The GMB union congress meeting in Brighton was clear in its opposition to the austerity measures of the government.
The pace and nature of the resistance to those measures was less clear.
GMB president Mary Turner warned over 500 congress delegates that the government was intent on taking workers “back to Victorian England, where there were no public services”.
She added, “We don't want to rely on charity to provide education or to heal the sick. David Cameron is a Bullingdon Club Flashman who’s tricked his way to the top.
“We don't need Cameron to tell us about the Big Society. We are the Big Society—it’s the working class.”
Turner attacked the government’s assault on the NHS, saying, “This isn’t a reform of the NHS, congress—it’s the destruction of the NHS.”
She spoke of the need to build on the huge TUC protest on 26 March and called on the Labour Party to “reconnect” with working-class voters. “We want to work with a Labour Party that isn't afraid to stand up against the media barons,” she said.
Other speakers echoed her sentiments. Tom Watson MP received a warm reception when he made a speech attacking News International over the recent phone hacking scandal.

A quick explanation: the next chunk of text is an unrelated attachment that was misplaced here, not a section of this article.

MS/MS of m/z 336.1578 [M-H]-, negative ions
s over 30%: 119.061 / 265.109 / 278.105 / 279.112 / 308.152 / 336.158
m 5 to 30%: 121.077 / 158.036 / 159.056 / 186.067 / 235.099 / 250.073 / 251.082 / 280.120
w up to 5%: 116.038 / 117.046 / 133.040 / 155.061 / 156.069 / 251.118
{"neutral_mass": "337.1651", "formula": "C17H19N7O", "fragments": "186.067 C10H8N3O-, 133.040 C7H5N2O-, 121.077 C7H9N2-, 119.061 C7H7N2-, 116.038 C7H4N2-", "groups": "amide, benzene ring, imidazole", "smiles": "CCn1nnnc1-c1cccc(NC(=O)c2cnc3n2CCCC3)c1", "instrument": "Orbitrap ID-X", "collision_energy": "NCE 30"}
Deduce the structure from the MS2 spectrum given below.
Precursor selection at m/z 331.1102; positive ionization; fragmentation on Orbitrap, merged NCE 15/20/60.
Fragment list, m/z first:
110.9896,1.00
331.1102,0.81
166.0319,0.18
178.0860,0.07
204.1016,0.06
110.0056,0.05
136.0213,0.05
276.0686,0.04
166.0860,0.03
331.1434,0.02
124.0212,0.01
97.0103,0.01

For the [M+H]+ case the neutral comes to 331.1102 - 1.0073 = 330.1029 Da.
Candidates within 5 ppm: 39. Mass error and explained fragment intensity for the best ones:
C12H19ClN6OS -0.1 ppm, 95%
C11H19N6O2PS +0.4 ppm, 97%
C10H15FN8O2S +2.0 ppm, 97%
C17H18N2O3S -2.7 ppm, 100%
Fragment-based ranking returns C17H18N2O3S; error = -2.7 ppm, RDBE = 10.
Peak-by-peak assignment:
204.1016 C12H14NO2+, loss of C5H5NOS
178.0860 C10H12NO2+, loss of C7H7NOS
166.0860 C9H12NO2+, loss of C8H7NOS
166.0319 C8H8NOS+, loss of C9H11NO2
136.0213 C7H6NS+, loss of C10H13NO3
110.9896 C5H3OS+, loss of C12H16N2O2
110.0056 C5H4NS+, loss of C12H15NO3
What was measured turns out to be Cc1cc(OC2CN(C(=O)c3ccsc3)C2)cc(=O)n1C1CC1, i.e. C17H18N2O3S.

There was a both optimism and anger over the prospects for the Labour Party. Many delegates repeated that they had been right to be critical of New Labour’s pro-business agenda.
Delegate George Murray argued, “The Labour policy review has to be meaningful. There can be no more sham consultations.”
A majority of delegates want the party to strengthen its links with the unions.
But there was anger too. Delegates passed a motion arguing for further pursuing the Trade Union Freedom Bill. And condemned the fact that many GMB sponsored MPS hadn’t bothered to vote in favour of the motion.
Dick Pole from London said, “All across our union there is agreement, but not among GMB-sponsored MPS. If they can’t support the most elementary trade union rights, they shouldn’t get our support.”
John Hendy QC addressed the conference. He pointed out that the existing changes from the government to employment law would mean, “Three million more workers are excluded from employment protection”.
He pointed out that 50,900 people make employment tribunal claims, but only 10,900 get a hearing and 5,200 are successful. Only 2,900 get any financial award. And last year only six people had a reinstatement order issued in their case.
He warned that the government could take away even more workers’ rights: “Vince Cable threatened you this morning with further repressive legislation.”
Delegates passed motions on trade union recognition and the right to strike. John Hall from the Northern region argued that instead of lengthening the time before workers have employment rights, 'workers should have employment rights from day one.'
Anger against the Tories ran through the conference.
Tim Sheilds from Yorkshire said, “The enemy is back in power. They want to finish what Thatcher started. They talk about red tape but they mean cutting health and safety and smashing collective agreements.”
Congress also passed motions against the ravages of private equity and hedge funds, and in defence of manufacturing industry.